So here’s what happened. A lone deer enters the plot of brassicas out in front of the blind. The Pastor—with the aid of binoculars—determines that it’s a fawn. Minutes later, another deer appears and starts feeding close to the first one. Binoculars reveal that the second deer is noticeably bigger than the first. That size difference tricks the Pastor into thinking that the pair is most likely a doe and her fawn. A range finder confirms the distance at a mere sixty-one yards.

From that point, did he thoroughly examine other body features that might be telltale signs of something otherwise? Did the larger deer have a long nose typical of an adult doe, or the short neck and compact nose length of a fawn? Did he consider that a male fawn will usually be larger than a female fawn? Did the larger deer have a smoother, rounded head between the ears typical of a doe? And from a side view—the best angle to distinguish—were there any signs of antler projections or indications of bumps where antlers normally protrude which would define a button buck? And, since the shot occurred in mid-afternoon, did the Pastor heed my advice by patiently waiting for other deer to show? You already know the answers.

The art of differentiating young from mature deer comes from observations and experience. But since there are no laws protecting button bucks from other antlerless deer, why should most hunters be inclined to educate themselves? Well, in the Pastor’s case, he would have been a far more delighted hunter if he had led me to a mature doe. And naturally, I’d be a happier landowner if he had taken a doe, since that animal would no longer be contributing o spring to the herd the following spring.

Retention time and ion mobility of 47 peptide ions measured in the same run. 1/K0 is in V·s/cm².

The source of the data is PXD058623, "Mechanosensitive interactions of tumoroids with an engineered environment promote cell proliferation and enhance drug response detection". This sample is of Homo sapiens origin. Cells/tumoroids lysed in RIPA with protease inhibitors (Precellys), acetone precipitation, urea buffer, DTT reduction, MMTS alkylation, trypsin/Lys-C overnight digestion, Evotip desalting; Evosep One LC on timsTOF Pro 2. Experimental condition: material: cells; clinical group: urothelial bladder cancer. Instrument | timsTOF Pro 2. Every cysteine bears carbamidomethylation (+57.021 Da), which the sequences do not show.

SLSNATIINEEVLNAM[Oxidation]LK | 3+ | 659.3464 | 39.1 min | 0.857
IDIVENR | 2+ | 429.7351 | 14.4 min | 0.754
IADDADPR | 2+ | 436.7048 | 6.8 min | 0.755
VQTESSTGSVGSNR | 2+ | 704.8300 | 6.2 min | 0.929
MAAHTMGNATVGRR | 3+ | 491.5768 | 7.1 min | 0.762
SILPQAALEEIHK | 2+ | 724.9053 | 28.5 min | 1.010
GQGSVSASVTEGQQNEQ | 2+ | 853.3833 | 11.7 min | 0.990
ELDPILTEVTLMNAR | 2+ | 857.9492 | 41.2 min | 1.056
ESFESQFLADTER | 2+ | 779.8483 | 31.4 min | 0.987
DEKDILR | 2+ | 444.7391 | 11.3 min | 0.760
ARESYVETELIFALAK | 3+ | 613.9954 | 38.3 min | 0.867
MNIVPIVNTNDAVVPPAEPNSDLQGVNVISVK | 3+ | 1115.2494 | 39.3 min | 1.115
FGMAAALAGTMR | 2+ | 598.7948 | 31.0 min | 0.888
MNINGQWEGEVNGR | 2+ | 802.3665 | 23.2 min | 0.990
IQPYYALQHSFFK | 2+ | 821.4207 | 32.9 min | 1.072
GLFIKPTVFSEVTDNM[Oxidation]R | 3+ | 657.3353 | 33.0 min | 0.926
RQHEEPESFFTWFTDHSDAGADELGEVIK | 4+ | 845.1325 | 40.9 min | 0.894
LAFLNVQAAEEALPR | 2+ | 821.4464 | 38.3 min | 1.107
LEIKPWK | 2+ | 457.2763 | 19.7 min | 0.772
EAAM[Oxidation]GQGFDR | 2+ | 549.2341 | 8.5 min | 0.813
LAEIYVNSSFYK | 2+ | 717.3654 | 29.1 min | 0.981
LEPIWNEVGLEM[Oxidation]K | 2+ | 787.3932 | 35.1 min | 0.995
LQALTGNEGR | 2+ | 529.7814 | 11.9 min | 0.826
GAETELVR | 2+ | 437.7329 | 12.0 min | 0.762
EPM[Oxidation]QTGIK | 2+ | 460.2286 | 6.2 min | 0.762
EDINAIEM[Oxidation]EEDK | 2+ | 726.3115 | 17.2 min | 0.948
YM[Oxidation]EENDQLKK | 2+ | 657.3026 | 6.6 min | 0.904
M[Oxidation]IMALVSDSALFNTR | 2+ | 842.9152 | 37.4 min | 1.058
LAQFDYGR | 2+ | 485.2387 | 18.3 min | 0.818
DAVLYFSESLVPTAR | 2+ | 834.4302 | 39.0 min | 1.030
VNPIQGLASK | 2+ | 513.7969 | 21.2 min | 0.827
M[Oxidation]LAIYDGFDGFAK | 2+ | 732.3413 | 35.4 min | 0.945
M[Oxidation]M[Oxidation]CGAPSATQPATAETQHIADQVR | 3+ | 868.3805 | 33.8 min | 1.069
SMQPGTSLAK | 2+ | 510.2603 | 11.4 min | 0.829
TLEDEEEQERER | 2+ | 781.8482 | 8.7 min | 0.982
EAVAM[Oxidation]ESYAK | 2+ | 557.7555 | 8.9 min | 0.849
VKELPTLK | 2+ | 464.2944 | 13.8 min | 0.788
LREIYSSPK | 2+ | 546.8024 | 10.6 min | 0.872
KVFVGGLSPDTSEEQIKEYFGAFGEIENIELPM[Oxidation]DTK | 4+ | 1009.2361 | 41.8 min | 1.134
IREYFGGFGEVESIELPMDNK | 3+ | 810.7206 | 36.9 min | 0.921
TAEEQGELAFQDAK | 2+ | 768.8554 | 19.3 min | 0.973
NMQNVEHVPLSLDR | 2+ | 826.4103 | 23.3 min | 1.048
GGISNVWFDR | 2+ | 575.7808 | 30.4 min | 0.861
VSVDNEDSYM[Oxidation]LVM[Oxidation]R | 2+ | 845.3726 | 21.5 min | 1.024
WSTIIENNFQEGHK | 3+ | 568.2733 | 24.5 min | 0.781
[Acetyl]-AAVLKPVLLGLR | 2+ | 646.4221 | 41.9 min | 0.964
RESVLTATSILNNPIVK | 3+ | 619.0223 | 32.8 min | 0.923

The Pastor’s button buck wasn’t the only male fawn killed on our farm this past season, and I guarantee it won’t be the last. With a pre-season harvest goal often set at fifty or more deer, it’s not uncommon for us to have over thirty people on our roster who will hunt our property—depending on their luck—from one day to several days. Within that list, there will always be some novice hunters tagging button bucks, there will always be those who don’t have time to wait for the preferred deer, and there will always be those who make mistakes. And there’s absolutely no sin associated with all three.

By observing antlerless deer year-round, by studying photos in books and magazines, and by heeding the lessons from the Pastor’s hunt, one can surely make a more conscious decision about when to pull the trigger. And when the shot is red and you walk up to your prize, more often than not you’ll be the one texting a message to a friend or family member that really does mean: “Doe” down!